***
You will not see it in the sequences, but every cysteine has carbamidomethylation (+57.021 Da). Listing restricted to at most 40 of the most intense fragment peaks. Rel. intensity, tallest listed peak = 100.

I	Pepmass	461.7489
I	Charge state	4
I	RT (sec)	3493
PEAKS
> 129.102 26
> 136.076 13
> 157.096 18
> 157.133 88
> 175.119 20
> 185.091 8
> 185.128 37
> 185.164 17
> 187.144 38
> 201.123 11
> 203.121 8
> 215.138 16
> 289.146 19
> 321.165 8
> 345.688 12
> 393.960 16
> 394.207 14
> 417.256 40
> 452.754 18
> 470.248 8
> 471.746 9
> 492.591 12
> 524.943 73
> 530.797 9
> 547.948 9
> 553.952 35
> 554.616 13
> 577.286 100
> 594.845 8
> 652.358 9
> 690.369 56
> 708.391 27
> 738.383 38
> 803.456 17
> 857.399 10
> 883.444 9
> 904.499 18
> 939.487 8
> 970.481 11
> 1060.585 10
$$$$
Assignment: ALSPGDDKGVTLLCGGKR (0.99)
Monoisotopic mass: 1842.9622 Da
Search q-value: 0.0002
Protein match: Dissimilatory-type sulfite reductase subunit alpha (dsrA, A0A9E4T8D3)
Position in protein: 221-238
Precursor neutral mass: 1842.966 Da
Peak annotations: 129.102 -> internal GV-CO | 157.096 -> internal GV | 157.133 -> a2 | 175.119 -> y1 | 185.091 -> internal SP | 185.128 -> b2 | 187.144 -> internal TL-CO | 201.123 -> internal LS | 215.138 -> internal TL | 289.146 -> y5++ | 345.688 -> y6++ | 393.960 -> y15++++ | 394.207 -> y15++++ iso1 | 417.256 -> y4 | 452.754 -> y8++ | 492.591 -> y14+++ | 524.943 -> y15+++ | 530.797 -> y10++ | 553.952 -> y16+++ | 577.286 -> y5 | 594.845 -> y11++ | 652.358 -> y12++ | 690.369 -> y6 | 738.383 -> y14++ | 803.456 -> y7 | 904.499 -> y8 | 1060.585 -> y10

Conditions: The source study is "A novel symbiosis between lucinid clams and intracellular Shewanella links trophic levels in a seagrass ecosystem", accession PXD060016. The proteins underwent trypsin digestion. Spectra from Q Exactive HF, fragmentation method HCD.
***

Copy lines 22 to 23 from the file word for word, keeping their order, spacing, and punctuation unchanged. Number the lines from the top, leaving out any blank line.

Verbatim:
> 394.207 14
> 417.256 40